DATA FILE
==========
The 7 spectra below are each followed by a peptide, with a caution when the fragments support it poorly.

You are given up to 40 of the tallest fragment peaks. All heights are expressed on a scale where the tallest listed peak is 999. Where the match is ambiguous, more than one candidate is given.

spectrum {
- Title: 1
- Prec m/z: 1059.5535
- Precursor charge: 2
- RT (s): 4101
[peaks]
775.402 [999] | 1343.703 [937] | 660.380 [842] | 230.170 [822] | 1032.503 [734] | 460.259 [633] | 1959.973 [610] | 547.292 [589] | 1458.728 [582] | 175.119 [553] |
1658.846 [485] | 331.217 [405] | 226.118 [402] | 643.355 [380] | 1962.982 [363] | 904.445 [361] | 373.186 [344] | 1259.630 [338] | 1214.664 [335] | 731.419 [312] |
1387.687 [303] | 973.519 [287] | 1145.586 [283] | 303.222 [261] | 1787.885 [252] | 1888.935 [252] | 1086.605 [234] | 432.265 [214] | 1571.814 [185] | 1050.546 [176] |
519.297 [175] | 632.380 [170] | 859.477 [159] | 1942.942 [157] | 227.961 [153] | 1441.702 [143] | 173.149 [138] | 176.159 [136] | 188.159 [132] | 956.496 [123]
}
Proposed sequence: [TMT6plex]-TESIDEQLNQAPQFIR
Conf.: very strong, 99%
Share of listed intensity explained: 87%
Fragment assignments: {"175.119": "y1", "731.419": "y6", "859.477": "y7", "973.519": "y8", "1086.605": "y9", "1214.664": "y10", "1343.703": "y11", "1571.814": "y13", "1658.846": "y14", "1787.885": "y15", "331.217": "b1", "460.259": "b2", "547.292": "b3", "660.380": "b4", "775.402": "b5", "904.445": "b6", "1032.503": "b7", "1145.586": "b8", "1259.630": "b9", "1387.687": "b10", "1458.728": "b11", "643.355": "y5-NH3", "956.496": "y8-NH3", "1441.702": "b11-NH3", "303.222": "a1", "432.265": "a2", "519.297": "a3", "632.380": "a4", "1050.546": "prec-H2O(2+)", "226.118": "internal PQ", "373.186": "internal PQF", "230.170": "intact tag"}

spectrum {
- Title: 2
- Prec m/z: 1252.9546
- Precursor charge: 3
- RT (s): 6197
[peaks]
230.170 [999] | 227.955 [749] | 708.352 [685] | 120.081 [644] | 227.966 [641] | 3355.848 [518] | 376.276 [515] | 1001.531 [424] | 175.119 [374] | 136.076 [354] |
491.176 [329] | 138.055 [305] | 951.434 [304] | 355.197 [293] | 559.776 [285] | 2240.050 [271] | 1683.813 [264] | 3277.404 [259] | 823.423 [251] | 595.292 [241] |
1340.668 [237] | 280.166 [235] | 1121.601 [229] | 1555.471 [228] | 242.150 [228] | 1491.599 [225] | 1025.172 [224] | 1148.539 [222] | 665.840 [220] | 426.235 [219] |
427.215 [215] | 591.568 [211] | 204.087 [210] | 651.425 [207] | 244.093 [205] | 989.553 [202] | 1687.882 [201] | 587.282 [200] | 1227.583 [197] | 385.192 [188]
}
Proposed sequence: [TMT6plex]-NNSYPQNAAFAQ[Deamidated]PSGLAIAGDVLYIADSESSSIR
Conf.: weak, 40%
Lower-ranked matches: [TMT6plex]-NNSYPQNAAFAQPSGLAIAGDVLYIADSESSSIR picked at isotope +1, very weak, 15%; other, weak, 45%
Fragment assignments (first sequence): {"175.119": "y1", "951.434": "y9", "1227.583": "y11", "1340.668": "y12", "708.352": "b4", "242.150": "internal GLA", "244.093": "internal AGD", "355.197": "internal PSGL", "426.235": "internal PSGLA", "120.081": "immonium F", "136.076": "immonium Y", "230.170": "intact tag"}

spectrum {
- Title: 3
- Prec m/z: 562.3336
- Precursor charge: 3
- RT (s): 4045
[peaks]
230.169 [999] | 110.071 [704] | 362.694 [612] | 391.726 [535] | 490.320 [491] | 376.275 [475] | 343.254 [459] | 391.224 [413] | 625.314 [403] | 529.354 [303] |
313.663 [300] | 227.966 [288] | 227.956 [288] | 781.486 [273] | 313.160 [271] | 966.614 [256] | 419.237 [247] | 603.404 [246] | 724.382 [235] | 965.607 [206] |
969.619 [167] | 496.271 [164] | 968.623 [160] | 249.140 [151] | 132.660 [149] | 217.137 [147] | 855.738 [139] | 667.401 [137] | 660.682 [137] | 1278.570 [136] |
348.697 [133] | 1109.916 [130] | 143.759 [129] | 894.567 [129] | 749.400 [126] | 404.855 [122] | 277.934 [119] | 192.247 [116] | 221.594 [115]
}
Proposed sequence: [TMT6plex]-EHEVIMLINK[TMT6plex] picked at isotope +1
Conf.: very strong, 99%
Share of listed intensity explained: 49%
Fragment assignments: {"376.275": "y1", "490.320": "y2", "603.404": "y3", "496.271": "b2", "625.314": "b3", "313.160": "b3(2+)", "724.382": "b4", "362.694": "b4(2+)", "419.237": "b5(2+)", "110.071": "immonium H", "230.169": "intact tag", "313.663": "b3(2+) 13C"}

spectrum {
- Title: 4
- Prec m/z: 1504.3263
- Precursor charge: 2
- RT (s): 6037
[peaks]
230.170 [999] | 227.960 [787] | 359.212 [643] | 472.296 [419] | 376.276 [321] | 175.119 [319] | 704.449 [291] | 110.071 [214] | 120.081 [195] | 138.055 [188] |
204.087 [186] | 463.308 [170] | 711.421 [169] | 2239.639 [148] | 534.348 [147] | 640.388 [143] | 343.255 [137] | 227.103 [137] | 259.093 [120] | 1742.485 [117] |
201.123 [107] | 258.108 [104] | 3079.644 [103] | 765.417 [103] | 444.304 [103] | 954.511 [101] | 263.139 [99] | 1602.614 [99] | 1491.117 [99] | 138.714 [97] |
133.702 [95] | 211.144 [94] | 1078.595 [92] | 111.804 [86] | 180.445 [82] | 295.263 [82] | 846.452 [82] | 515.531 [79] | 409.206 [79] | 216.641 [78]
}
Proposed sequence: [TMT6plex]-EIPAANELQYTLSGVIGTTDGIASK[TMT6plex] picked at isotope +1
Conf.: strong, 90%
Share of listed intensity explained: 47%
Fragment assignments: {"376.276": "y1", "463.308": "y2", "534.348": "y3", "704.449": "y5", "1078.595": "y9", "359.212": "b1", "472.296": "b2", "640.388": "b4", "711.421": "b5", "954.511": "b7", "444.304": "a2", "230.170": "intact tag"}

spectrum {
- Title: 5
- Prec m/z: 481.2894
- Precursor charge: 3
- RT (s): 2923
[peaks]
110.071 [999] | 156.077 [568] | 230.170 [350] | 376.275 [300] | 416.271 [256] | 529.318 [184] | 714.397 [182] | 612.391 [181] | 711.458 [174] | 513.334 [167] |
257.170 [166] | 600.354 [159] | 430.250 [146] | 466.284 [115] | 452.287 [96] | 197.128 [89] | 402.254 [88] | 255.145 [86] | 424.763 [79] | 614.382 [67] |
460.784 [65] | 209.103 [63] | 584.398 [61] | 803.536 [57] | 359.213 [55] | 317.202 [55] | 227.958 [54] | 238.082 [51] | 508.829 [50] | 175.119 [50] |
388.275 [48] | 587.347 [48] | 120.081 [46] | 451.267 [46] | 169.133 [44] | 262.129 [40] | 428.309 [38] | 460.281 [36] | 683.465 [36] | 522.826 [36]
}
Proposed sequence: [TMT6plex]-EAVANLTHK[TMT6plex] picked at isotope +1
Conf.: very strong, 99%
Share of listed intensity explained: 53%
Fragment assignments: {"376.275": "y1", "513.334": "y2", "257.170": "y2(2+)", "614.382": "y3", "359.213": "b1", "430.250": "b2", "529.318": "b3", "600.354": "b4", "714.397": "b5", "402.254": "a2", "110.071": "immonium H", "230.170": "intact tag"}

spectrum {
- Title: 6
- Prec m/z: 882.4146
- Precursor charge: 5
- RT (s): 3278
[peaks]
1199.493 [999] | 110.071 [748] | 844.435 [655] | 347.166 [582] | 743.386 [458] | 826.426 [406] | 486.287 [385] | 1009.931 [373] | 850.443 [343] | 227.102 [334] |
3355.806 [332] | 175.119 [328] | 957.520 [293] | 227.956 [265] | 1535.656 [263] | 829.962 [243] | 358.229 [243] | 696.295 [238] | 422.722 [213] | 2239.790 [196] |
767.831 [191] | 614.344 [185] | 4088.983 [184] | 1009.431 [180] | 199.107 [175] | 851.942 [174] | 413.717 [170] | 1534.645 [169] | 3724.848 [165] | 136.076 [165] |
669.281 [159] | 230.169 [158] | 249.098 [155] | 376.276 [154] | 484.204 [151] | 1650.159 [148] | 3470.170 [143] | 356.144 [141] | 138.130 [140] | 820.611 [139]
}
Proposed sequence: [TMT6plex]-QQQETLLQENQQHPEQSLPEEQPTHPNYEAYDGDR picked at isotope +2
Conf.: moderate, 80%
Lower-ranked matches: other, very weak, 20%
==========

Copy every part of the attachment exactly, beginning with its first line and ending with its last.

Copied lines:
The 7 spectra below are each followed by a peptide, with a caution when the fragments support it poorly.

You are given up to 40 of the tallest fragment peaks. All heights are expressed on a scale where the tallest listed peak is 999. Where the match is ambiguous, more than one candidate is given.

spectrum {
- Title: 1
- Prec m/z: 1059.5535
- Precursor charge: 2
- RT (s): 4101
[peaks]
775.402 [999] | 1343.703 [937] | 660.380 [842] | 230.170 [822] | 1032.503 [734] | 460.259 [633] | 1959.973 [610] | 547.292 [589] | 1458.728 [582] | 175.119 [553] |
1658.846 [485] | 331.217 [405] | 226.118 [402] | 643.355 [380] | 1962.982 [363] | 904.445 [361] | 373.186 [344] | 1259.630 [338] | 1214.664 [335] | 731.419 [312] |
1387.687 [303] | 973.519 [287] | 1145.586 [283] | 303.222 [261] | 1787.885 [252] | 1888.935 [252] | 1086.605 [234] | 432.265 [214] | 1571.814 [185] | 1050.546 [176] |
519.297 [175] | 632.380 [170] | 859.477 [159] | 1942.942 [157] | 227.961 [153] | 1441.702 [143] | 173.149 [138] | 176.159 [136] | 188.159 [132] | 956.496 [123]
}
Proposed sequence: [TMT6plex]-TESIDEQLNQAPQFIR
Conf.: very strong, 99%
Share of listed intensity explained: 87%
Fragment assignments: {"175.119": "y1", "731.419": "y6", "859.477": "y7", "973.519": "y8", "1086.605": "y9", "1214.664": "y10", "1343.703": "y11", "1571.814": "y13", "1658.846": "y14", "1787.885": "y15", "331.217": "b1", "460.259": "b2", "547.292": "b3", "660.380": "b4", "775.402": "b5", "904.445": "b6", "1032.503": "b7", "1145.586": "b8", "1259.630": "b9", "1387.687": "b10", "1458.728": "b11", "643.355": "y5-NH3", "956.496": "y8-NH3", "1441.702": "b11-NH3", "303.222": "a1", "432.265": "a2", "519.297": "a3", "632.380": "a4", "1050.546": "prec-H2O(2+)", "226.118": "internal PQ", "373.186": "internal PQF", "230.170": "intact tag"}

spectrum {
- Title: 2
- Prec m/z: 1252.9546
- Precursor charge: 3
- RT (s): 6197
[peaks]
230.170 [999] | 227.955 [749] | 708.352 [685] | 120.081 [644] | 227.966 [641] | 3355.848 [518] | 376.276 [515] | 1001.531 [424] | 175.119 [374] | 136.076 [354] |
491.176 [329] | 138.055 [305] | 951.434 [304] | 355.197 [293] | 559.776 [285] | 2240.050 [271] | 1683.813 [264] | 3277.404 [259] | 823.423 [251] | 595.292 [241] |
1340.668 [237] | 280.166 [235] | 1121.601 [229] | 1555.471 [228] | 242.150 [228] | 1491.599 [225] | 1025.172 [224] | 1148.539 [222] | 665.840 [220] | 426.235 [219] |
427.215 [215] | 591.568 [211] | 204.087 [210] | 651.425 [207] | 244.093 [205] | 989.553 [202] | 1687.882 [201] | 587.282 [200] | 1227.583 [197] | 385.192 [188]
}
Proposed sequence: [TMT6plex]-NNSYPQNAAFAQ[Deamidated]PSGLAIAGDVLYIADSESSSIR
Conf.: weak, 40%
Lower-ranked matches: [TMT6plex]-NNSYPQNAAFAQPSGLAIAGDVLYIADSESSSIR picked at isotope +1, very weak, 15%; other, weak, 45%
Fragment assignments (first sequence): {"175.119": "y1", "951.434": "y9", "1227.583": "y11", "1340.668": "y12", "708.352": "b4", "242.150": "internal GLA", "244.093": "internal AGD", "355.197": "internal PSGL", "426.235": "internal PSGLA", "120.081": "immonium F", "136.076": "immonium Y", "230.170": "intact tag"}

spectrum {
- Title: 3
- Prec m/z: 562.3336
- Precursor charge: 3
- RT (s): 4045
[peaks]
230.169 [999] | 110.071 [704] | 362.694 [612] | 391.726 [535] | 490.320 [491] | 376.275 [475] | 343.254 [459] | 391.224 [413] | 625.314 [403] | 529.354 [303] |
313.663 [300] | 227.966 [288] | 227.956 [288] | 781.486 [273] | 313.160 [271] | 966.614 [256] | 419.237 [247] | 603.404 [246] | 724.382 [235] | 965.607 [206] |
969.619 [167] | 496.271 [164] | 968.623 [160] | 249.140 [151] | 132.660 [149] | 217.137 [147] | 855.738 [139] | 667.401 [137] | 660.682 [137] | 1278.570 [136] |
348.697 [133] | 1109.916 [130] | 143.759 [129] | 894.567 [129] | 749.400 [126] | 404.855 [122] | 277.934 [119] | 192.247 [116] | 221.594 [115]
}
Proposed sequence: [TMT6plex]-EHEVIMLINK[TMT6plex] picked at isotope +1
Conf.: very strong, 99%
Share of listed intensity explained: 49%
Fragment assignments: {"376.275": "y1", "490.320": "y2", "603.404": "y3", "496.271": "b2", "625.314": "b3", "313.160": "b3(2+)", "724.382": "b4", "362.694": "b4(2+)", "419.237": "b5(2+)", "110.071": "immonium H", "230.169": "intact tag", "313.663": "b3(2+) 13C"}

spectrum {
- Title: 4
- Prec m/z: 1504.3263
- Precursor charge: 2
- RT (s): 6037
[peaks]
230.170 [999] | 227.960 [787] | 359.212 [643] | 472.296 [419] | 376.276 [321] | 175.119 [319] | 704.449 [291] | 110.071 [214] | 120.081 [195] | 138.055 [188] |
204.087 [186] | 463.308 [170] | 711.421 [169] | 2239.639 [148] | 534.348 [147] | 640.388 [143] | 343.255 [137] | 227.103 [137] | 259.093 [120] | 1742.485 [117] |
201.123 [107] | 258.108 [104] | 3079.644 [103] | 765.417 [103] | 444.304 [103] | 954.511 [101] | 263.139 [99] | 1602.614 [99] | 1491.117 [99] | 138.714 [97] |
133.702 [95] | 211.144 [94] | 1078.595 [92] | 111.804 [86] | 180.445 [82] | 295.263 [82] | 846.452 [82] | 515.531 [79] | 409.206 [79] | 216.641 [78]
}
Proposed sequence: [TMT6plex]-EIPAANELQYTLSGVIGTTDGIASK[TMT6plex] picked at isotope +1
Conf.: strong, 90%
Share of listed intensity explained: 47%
Fragment assignments: {"376.276": "y1", "463.308": "y2", "534.348": "y3", "704.449": "y5", "1078.595": "y9", "359.212": "b1", "472.296": "b2", "640.388": "b4", "711.421": "b5", "954.511": "b7", "444.304": "a2", "230.170": "intact tag"}

spectrum {
- Title: 5
- Prec m/z: 481.2894
- Precursor charge: 3
- RT (s): 2923
[peaks]
110.071 [999] | 156.077 [568] | 230.170 [350] | 376.275 [300] | 416.271 [256] | 529.318 [184] | 714.397 [182] | 612.391 [181] | 711.458 [174] | 513.334 [167] |
257.170 [166] | 600.354 [159] | 430.250 [146] | 466.284 [115] | 452.287 [96] | 197.128 [89] | 402.254 [88] | 255.145 [86] | 424.763 [79] | 614.382 [67] |
460.784 [65] | 209.103 [63] | 584.398 [61] | 803.536 [57] | 359.213 [55] | 317.202 [55] | 227.958 [54] | 238.082 [51] | 508.829 [50] | 175.119 [50] |
388.275 [48] | 587.347 [48] | 120.081 [46] | 451.267 [46] | 169.133 [44] | 262.129 [40] | 428.309 [38] | 460.281 [36] | 683.465 [36] | 522.826 [36]
}
Proposed sequence: [TMT6plex]-EAVANLTHK[TMT6plex] picked at isotope +1
Conf.: very strong, 99%
Share of listed intensity explained: 53%
Fragment assignments: {"376.275": "y1", "513.334": "y2", "257.170": "y2(2+)", "614.382": "y3", "359.213": "b1", "430.250": "b2", "529.318": "b3", "600.354": "b4", "714.397": "b5", "402.254": "a2", "110.071": "immonium H", "230.170": "intact tag"}

spectrum {
- Title: 6
- Prec m/z: 882.4146
- Precursor charge: 5
- RT (s): 3278
[peaks]
1199.493 [999] | 110.071 [748] | 844.435 [655] | 347.166 [582] | 743.386 [458] | 826.426 [406] | 486.287 [385] | 1009.931 [373] | 850.443 [343] | 227.102 [334] |
3355.806 [332] | 175.119 [328] | 957.520 [293] | 227.956 [265] | 1535.656 [263] | 829.962 [243] | 358.229 [243] | 696.295 [238] | 422.722 [213] | 2239.790 [196] |
767.831 [191] | 614.344 [185] | 4088.983 [184] | 1009.431 [180] | 199.107 [175] | 851.942 [174] | 413.717 [170] | 1534.645 [169] | 3724.848 [165] | 136.076 [165] |
669.281 [159] | 230.169 [158] | 249.098 [155] | 376.276 [154] | 484.204 [151] | 1650.159 [148] | 3470.170 [143] | 356.144 [141] | 138.130 [140] | 820.611 [139]
}
Proposed sequence: [TMT6plex]-QQQETLLQENQQHPEQSLPEEQPTHPNYEAYDGDR picked at isotope +2
Conf.: moderate, 80%
Lower-ranked matches: other, very weak, 20%